When most people hear the word “advocacy,” they think of the efforts of individuals who take action to influence government programs and policies. I’ve seen many advocates fight for different causes in their lives. I know the struggles that these individuals go through in order to help facilitate change. It’s a tireless battle and oftentimes fruitless. Yet most that I know or see continue to forge ahead, because they believe in something greater than what we know to be – or what we could even imagine.

Ed Kissell is a shining example of this.

If you’ve heard anything about Ed Kissell, you likely learned that he’s an advocate for Erie’s waterfront, or that he’s someone who’s volunteered his time in order to protect and enhance the public’s right to use state waters for fishing and recreation. What you may not have heard is that while he continues this tireless mission, he’s done so much more for our fair city, helping to enhance areas that you may not have otherwise noticed.

Until now.

Think about this. You’re driving along Erie’s bayfront on a beautiful spring morning. You have this open view of the bay right next to you. Prisms of light bounce off the caps of the small waves below, and the sunlight that reflects on the dark blue water nearly mesmerizes you with its beauty. But what if that view didn’t exist?

Now think about this. You work tirelessly to have the beautiful manicured lawn that surrounds your property. You know the time and effort that go into maintaining even the most delicate of flowers that bloom annually. But do you ever think about those small areas of green around the city and who takes care of those?

My conversation with Ed Kissell unfolded on a day exactly opposite of the above images. A cold rain/sleet combination was falling and the skies were a depressing grey, making it difficult to want to discuss our beautiful lake and those amazing views.

But after my conversation with him, I found a new appreciation, not only for the area in which we live, but also for the people that help to beautify those areas around us. While nature plants a seed, without the nurture, we wouldn’t be able to take in the true beauty of it all.

Kissell first offers me a Reader’s Digest version of his life. Raised near east second and Wallace street, Ed loved to fish, and his dad and friends would cross the railroad tracks near his home and pick their favorite spot along the bayfront to drop line. Years later he would go into the U.S. Army, serve in Korea – 10 years after the Korean War – ultimately move back to the United States, get a job at the Boston Store where he would meet his wife Mary, get married, have four children, and run a local business, Anderson Vacuum Sales & Service, where he still is today. Which is where we sit talking on this grey Monday.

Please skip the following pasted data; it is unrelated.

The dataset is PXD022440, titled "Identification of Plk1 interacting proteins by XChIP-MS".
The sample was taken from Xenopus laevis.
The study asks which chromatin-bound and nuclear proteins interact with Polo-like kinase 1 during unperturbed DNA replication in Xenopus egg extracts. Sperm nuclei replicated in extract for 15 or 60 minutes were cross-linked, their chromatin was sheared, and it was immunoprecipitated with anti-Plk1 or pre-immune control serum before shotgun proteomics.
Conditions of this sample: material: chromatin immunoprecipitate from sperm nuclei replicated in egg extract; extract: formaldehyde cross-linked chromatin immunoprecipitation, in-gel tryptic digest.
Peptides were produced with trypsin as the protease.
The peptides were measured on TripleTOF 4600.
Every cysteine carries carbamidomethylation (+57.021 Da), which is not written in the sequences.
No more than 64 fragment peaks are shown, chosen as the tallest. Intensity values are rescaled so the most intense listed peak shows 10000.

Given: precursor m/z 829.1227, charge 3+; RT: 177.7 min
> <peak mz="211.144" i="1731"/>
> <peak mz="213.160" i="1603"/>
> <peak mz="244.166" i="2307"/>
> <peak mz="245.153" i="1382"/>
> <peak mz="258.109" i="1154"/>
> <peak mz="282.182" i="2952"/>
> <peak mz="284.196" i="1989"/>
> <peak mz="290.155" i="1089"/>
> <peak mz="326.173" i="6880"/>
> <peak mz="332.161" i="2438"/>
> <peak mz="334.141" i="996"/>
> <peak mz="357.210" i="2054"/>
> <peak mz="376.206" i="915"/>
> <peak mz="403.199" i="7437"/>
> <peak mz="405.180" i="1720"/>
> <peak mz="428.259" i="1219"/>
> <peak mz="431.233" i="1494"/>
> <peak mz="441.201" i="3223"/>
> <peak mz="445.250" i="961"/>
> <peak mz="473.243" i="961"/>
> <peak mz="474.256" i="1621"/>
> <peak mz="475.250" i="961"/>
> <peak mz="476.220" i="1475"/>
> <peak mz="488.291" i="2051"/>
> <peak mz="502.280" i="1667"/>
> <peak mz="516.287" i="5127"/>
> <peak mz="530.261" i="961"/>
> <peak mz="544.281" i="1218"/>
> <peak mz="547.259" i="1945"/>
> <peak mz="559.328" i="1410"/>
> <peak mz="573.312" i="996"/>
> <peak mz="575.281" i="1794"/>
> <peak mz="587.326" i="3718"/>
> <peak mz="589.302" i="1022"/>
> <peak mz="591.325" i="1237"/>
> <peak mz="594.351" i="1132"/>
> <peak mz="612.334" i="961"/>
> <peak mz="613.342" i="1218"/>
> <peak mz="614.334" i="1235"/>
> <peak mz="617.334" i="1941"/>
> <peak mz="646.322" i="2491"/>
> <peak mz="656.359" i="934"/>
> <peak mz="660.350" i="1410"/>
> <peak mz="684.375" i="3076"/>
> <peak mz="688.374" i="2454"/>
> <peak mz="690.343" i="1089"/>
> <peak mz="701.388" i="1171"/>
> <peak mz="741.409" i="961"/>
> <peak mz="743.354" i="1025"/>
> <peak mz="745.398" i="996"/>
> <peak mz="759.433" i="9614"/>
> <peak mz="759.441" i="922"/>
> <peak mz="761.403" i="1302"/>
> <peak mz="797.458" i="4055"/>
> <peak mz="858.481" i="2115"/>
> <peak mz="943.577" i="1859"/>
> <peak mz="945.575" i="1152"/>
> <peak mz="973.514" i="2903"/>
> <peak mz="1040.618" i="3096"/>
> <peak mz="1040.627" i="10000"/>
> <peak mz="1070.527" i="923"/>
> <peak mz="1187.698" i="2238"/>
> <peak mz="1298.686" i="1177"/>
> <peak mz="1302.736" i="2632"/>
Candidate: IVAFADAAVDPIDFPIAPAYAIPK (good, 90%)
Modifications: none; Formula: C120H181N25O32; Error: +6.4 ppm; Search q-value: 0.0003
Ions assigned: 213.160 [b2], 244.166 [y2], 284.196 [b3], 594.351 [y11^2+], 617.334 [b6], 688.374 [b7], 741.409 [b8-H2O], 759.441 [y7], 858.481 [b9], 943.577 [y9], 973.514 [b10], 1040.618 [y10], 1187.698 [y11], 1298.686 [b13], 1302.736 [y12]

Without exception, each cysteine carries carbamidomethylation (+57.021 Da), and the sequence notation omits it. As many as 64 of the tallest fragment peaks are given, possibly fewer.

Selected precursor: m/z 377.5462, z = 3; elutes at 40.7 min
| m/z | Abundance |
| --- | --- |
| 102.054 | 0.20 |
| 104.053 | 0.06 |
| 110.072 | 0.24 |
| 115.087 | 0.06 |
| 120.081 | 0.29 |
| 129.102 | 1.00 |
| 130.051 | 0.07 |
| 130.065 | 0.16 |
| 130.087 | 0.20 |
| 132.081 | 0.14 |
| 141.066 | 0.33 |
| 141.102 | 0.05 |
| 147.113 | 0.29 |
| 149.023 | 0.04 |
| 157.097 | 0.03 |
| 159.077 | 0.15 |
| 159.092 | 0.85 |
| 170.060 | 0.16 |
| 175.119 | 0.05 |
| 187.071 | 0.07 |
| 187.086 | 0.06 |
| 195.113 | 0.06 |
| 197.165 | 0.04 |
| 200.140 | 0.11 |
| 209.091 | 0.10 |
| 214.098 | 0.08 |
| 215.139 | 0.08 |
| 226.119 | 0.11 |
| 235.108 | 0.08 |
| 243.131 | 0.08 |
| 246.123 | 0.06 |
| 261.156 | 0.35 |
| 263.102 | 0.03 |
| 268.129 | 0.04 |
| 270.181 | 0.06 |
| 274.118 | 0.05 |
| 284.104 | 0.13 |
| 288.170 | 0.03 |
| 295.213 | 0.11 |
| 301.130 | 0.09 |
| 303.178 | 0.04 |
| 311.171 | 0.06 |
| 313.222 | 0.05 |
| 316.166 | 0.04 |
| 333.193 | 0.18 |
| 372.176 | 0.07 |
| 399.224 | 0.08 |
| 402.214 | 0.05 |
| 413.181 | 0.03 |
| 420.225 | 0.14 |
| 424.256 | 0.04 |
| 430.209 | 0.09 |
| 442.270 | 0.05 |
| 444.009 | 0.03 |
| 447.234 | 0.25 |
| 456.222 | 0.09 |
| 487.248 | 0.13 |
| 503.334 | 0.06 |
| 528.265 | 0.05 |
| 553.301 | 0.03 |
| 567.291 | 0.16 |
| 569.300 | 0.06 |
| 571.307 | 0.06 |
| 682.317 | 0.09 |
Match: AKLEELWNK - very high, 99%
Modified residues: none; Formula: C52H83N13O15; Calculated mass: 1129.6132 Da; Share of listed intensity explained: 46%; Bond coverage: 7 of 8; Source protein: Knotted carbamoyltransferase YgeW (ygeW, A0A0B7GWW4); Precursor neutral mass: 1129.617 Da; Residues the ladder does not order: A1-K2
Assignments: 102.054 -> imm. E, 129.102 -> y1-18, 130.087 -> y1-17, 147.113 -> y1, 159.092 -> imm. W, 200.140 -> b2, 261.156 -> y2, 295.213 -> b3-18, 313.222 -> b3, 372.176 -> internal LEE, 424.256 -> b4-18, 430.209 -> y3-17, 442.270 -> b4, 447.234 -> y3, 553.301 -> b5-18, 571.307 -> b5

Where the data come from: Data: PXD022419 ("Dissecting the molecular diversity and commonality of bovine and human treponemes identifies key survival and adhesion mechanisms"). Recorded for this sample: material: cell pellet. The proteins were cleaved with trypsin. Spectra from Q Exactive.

But then he breaks it down a little further.

“I’ve known fishing all my life. When we were younger, we had to trespass going along the railroad tracks down to the industrial park by the bay area – half a block from the Soldiers & Sailors Home,” he explains. “Back in the 1800s, the Railroad companies were the powers-to-be. They owned many of those properties and had the ways and means to buy and control.”

Several areas were fenced off with no trespassing signs.

“We would find our way around those signs though and would often fish or go swimming in those areas,” he confesses. “This would be in the 1950s.”

Fast-forward to the mid-‘80s. Eventually, the bayfront would begin a renaissance of sorts and developers came in looking to develop those lands.” During that time, Kissell was the President of S.O.N.S. – [Save Our Native Species] – of Lake Erie, a volunteer group of sportsmen whose mission is to improve fishing and the fishery of Lake Erie.

“At this time, with the help and support of the organization I was able to convince local officials to enact ordinances that would provide free public access for fishing.”

He also helped enact the Waterfront Zone Ordinance, where developers must provide a 12-foot-wide walkway along the water’s edge in all new development.

But that’s not all.

“In addition to the Waterfront Zone Ordinance, we also made sure there was a 50-foot height restriction on all new development below the bluff.” And their reasoning? “The water is our magnet. Erieites know this and often take this for granted, but many don’t realize how this could have been different without the height restrictions.”